1 November 2009

King III and Tax

The King Code of Governance for South Africa 2009 (the Code) was released on 1 September 2009. In light of this, directors need to be aware of what their responsibilities are in relation to the tax affairs of the companies they lead.

Over the past number of years, there has been increased attention to tax risk management in the context of corporate governance and especially after the introduction of the Sarbanes-Oxley Act in the United States. In South Africa, the Code highlights the company directors responsibilities regarding taxes payable by the company.

The Code will become operative on 1 March 2010 and will apply to all companies. The Code, as with the previous King codes, operates on the principle of "comply or explain". In other words, if directors do not comply with the principles they need to be in a position to explain why they have deviated. Their actions will be evaluated against the principles laid out in the Code.

The Code and compliance with tax laws

Compliance with tax laws poses a unique challenge to companies and their directors.

Compliance with laws and regulations, which includes tax laws, is dealt with in part 6 of the Code of governance principles. Under part 6, companies must comply with laws and the board and each individual director must have a working understanding of the effect of the applicable laws, rules and standards on the company and its business. Compliance should form part of the risk management process and the board should ensure that the company implements an effective compliance framework and processes.


Tax is usually a significant cost for all businesses and is often a material item in the financial statements. Tax laws have become increasingly complex as the business and regulatory environment in which they operate has become more complex. Staying abreast of the latest tax developments has become a challenge, even for experienced tax practitioners, with an ever increasing volume of legislative changes, interpretation notes, court decisions and rulings. Understandably, compliance with tax laws is strictly enforced and the South African Revenue Service has wide powers and resources at its disposal for this purpose.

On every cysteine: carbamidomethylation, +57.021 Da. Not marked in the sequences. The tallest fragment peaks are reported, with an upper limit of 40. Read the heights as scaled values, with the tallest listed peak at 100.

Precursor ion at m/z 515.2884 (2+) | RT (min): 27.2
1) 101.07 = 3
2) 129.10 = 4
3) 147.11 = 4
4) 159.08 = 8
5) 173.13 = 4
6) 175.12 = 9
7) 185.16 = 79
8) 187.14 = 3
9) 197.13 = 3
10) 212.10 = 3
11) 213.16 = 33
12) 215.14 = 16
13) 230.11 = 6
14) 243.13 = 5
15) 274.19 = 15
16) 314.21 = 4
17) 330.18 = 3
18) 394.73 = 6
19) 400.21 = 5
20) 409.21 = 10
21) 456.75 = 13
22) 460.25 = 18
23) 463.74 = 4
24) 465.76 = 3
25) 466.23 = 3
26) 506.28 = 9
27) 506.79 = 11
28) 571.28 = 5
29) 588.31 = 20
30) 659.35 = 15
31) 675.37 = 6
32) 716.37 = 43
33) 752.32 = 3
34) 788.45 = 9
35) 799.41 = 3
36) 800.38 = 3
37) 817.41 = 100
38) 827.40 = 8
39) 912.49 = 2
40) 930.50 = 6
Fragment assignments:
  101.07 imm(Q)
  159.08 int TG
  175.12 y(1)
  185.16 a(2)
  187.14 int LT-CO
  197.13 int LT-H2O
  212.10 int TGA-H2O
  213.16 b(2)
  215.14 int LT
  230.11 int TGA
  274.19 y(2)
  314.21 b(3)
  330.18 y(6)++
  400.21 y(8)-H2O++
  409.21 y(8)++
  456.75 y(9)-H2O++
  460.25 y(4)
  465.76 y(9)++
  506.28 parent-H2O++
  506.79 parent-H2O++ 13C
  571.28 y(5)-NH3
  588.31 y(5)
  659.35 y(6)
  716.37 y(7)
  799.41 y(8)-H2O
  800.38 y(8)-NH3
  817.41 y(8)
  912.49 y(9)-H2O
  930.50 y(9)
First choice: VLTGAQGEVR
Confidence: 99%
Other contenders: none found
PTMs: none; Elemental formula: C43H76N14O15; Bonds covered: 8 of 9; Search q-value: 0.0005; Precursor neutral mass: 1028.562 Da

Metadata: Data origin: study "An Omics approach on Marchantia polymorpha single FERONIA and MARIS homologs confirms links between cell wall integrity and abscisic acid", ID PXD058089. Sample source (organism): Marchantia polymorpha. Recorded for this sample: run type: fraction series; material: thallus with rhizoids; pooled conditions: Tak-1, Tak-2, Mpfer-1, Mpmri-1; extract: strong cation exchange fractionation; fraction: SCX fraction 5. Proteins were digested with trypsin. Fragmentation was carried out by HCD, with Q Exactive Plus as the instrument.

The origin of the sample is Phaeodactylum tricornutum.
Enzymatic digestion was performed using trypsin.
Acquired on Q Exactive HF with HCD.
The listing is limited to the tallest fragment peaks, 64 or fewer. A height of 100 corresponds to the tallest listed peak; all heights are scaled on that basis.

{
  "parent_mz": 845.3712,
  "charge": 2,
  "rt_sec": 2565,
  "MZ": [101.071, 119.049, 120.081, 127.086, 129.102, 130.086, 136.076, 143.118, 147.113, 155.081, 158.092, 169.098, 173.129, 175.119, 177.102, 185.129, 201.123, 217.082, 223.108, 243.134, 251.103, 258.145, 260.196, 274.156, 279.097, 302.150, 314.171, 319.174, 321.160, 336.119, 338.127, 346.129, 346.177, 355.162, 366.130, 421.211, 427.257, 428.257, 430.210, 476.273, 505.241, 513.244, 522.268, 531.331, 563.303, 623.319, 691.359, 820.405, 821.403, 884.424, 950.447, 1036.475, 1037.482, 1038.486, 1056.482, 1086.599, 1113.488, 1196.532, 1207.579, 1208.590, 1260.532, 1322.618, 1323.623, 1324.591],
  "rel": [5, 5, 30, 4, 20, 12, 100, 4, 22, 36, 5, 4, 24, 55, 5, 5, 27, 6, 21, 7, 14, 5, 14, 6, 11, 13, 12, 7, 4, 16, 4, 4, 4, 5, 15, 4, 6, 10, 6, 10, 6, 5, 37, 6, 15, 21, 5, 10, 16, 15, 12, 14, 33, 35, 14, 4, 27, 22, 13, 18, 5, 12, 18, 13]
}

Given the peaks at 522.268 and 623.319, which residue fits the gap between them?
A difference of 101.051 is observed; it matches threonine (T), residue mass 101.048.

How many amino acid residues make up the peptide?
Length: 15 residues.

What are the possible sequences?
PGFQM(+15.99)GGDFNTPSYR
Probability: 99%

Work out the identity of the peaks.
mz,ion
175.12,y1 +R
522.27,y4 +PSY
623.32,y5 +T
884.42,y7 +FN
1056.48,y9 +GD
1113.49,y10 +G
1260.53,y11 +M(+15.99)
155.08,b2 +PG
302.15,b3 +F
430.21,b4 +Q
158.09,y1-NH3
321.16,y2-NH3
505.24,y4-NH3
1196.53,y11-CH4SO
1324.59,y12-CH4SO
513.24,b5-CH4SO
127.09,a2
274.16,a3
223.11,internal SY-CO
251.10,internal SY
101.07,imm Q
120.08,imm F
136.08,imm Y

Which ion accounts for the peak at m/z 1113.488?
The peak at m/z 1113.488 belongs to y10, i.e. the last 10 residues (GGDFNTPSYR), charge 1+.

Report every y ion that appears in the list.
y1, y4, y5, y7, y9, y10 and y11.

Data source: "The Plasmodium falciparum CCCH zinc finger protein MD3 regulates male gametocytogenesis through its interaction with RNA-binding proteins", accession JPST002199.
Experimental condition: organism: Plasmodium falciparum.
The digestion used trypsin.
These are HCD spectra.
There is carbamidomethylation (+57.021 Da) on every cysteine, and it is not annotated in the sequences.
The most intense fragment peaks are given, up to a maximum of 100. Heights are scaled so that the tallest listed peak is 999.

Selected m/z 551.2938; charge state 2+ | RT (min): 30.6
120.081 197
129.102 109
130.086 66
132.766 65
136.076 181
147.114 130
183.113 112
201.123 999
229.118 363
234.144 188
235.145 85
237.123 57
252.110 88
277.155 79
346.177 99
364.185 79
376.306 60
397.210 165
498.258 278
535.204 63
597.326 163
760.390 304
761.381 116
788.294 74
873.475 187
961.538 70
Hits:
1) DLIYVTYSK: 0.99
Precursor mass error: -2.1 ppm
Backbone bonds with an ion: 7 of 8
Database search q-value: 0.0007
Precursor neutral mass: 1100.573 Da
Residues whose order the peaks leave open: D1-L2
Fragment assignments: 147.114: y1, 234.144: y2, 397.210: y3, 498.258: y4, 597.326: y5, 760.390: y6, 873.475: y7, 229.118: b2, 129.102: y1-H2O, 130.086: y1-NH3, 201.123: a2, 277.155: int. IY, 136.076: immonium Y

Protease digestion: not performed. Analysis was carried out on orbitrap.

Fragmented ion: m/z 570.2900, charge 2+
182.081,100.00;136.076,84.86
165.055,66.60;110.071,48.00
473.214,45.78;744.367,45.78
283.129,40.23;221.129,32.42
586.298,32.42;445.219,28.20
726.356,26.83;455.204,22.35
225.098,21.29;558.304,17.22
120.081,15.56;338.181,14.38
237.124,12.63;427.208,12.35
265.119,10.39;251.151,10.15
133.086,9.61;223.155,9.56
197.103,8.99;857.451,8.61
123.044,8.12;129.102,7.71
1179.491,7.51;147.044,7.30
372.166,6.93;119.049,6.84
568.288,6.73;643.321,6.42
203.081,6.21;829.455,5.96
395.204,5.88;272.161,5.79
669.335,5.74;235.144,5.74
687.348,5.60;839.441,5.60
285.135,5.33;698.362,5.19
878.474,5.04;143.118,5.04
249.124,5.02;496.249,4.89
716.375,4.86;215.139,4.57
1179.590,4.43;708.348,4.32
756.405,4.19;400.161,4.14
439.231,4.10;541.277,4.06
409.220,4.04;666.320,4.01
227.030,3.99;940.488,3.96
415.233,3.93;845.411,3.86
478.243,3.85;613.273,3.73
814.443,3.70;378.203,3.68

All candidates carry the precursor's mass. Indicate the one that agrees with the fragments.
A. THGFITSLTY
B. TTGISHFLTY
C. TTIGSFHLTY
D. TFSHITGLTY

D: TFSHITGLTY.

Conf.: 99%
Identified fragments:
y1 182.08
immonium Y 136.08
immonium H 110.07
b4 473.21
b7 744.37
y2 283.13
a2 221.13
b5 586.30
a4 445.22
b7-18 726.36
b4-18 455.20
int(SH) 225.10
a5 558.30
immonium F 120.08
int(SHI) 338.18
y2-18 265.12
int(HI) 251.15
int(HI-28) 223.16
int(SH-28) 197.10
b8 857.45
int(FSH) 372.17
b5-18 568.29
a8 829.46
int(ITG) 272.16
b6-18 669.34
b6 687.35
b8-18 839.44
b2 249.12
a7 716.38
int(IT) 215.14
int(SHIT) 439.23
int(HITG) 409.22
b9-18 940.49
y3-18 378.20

All of a business' activities including operating, investing and financing activities are affected by tax. Personnel at all levels of the organisation will, to some extent, need to understand the tax implications of their specific functions. IT systems also have a significant impact, especially in areas such as VAT.

All of these factors need to be kept in mind when the board performs its risk assessment and implements its compliance framework and processes.

The challenge

The challenge for companies and their directors is formulating and establishing a defendable framework and processes in relation to an area as complex as tax, without unnecessary complexity and expense.

Justin Liebenberg,
Director, Regional Practice Head: Tax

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